Protein Series Post #2 – Supplementation

by Roberta MacPhee, RD on March 13, 2014

Disclaimer: this is a HUGE topic!  There are thousands of different brands and types of protein supplements on the market and new ones emerging daily. In this particular post I plan on discussing the heavy hitters in the protein supplement world: whey, casein, soy and other emerging plant proteins.  These are very brief discussions on each type – keep in mind that I could write multiple blog posts on each type on their own, there is a lot to discuss!  However, I am attempting to focus solely on descriptions of each and rates of absorption..let’s see how this goes! For those that missed my Protein 101 post, I recommend reading it before continuing to read this post!

Whey Protein
If you walk into any supplement store in Canada you will see hundreds of different brands of whey protein – this is the most popular type of protein supplement and the most widely researched.  Whey protein is a “complete protein” derived from milk and is most commonly produced as a supplement in two forms: whey concentrate and whey isolate.  Isolate is the superior product as it is more concentrated (confusing, I know!) and has only small amounts of other compounds in it, such as lactose, therefore making it more appealing and acceptable for a larger number of people.  Whey protein is considered a “fast absorbing” protein and research shows that when ingested immediately after exercising (or no later than one hour post exercise) it helps to promote muscle protein synthesis and speed up the recovery/repair of muscle tissue and fibers.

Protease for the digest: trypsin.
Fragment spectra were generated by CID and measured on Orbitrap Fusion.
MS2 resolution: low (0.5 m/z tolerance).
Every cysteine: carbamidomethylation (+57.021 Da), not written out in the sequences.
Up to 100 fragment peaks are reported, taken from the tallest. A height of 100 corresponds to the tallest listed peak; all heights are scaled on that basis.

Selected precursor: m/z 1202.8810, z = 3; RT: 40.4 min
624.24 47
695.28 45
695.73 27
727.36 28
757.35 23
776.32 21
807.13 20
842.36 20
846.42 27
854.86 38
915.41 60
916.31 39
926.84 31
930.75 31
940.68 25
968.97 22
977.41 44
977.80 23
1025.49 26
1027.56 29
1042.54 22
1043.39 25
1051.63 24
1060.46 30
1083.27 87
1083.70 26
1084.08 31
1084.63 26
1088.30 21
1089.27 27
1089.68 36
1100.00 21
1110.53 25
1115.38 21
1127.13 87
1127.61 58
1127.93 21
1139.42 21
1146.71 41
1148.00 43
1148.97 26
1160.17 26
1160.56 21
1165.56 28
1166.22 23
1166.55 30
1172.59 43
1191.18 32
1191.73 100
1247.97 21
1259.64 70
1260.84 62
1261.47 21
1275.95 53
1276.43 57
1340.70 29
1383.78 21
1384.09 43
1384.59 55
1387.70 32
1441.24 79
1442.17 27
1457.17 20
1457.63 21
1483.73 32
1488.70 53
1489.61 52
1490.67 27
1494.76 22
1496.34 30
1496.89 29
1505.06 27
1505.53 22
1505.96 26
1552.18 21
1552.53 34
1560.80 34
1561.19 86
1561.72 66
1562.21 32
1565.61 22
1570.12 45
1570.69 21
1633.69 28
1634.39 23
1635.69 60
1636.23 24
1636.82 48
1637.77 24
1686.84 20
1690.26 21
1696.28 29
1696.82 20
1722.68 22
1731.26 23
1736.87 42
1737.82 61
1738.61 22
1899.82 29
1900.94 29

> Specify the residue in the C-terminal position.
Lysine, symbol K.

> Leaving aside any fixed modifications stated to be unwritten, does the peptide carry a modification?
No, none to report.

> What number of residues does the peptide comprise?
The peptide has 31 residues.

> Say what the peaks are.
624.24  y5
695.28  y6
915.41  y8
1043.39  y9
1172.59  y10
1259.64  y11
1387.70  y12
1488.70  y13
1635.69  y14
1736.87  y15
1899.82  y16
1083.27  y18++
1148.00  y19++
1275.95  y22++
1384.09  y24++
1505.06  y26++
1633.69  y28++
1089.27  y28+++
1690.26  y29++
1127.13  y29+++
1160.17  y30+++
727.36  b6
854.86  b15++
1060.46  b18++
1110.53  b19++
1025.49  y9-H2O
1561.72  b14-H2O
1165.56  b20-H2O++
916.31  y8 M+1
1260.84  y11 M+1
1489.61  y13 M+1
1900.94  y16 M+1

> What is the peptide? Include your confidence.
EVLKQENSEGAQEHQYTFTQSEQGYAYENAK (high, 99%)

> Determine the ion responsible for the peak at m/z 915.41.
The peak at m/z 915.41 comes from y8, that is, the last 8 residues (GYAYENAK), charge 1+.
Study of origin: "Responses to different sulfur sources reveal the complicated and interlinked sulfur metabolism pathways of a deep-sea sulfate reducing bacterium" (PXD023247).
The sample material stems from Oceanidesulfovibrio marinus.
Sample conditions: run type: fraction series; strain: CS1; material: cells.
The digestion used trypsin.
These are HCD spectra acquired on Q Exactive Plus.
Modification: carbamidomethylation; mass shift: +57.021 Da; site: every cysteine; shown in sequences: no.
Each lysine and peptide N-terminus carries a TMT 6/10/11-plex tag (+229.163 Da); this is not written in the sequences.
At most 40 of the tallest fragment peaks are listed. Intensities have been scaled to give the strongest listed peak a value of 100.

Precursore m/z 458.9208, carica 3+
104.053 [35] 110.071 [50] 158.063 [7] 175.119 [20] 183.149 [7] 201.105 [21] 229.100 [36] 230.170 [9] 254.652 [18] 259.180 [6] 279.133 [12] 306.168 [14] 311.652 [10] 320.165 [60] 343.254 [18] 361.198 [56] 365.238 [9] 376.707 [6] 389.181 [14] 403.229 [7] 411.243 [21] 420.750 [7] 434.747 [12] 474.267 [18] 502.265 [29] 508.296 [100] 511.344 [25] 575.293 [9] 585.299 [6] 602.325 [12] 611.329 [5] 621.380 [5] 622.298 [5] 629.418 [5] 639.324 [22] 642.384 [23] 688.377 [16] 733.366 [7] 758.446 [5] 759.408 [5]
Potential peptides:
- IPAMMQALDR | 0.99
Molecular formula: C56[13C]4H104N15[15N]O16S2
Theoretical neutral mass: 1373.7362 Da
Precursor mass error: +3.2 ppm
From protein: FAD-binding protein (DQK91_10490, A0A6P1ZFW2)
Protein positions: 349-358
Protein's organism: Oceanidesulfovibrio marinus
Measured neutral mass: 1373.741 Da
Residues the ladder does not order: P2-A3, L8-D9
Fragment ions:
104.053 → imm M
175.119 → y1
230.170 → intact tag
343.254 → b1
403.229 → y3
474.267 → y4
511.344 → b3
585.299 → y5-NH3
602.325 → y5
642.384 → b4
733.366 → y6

Casein Protein
Casein is also derived from milk and is similar to whey in that it is also a “complete protein” providing all essential amino acids. However, it is very different from whey in the speed of absorption.  Casein is absorbed at a slower, more prolonged rate.  Protein supplements that are mainly composed of casein proteins are not as widely available as whey supplements as the demand is not as high (supply and demand!).  They can still be beneficial for muscle protein synthesis and repair, however not as many amino acids will get to those tissues when needed most (in that critical 1hr post exercise window) so depending on the level of damage or need, you may be at a disadvantage if you rely on casein protein supplements post exercise.

Soy Protein
Soy protein supplements are derived from soybeans and are therefore classified as a plant protein, however they do provide all essential amino acids and therefore are “complete” and comparable to whey and casein supplements.  Like whey, soy protein supplements are produced as either concentrate or isolate varieties.  Again, like whey, the isolate form is the more concentrated and widely available form.  In terms of speed of absorption and recovery/repair of muscle tissue post exercise, soy protein supplements are more similar to casein – they are slower to be absorbed.

Other Plant Proteins: Pea, Hemp, Rice, etc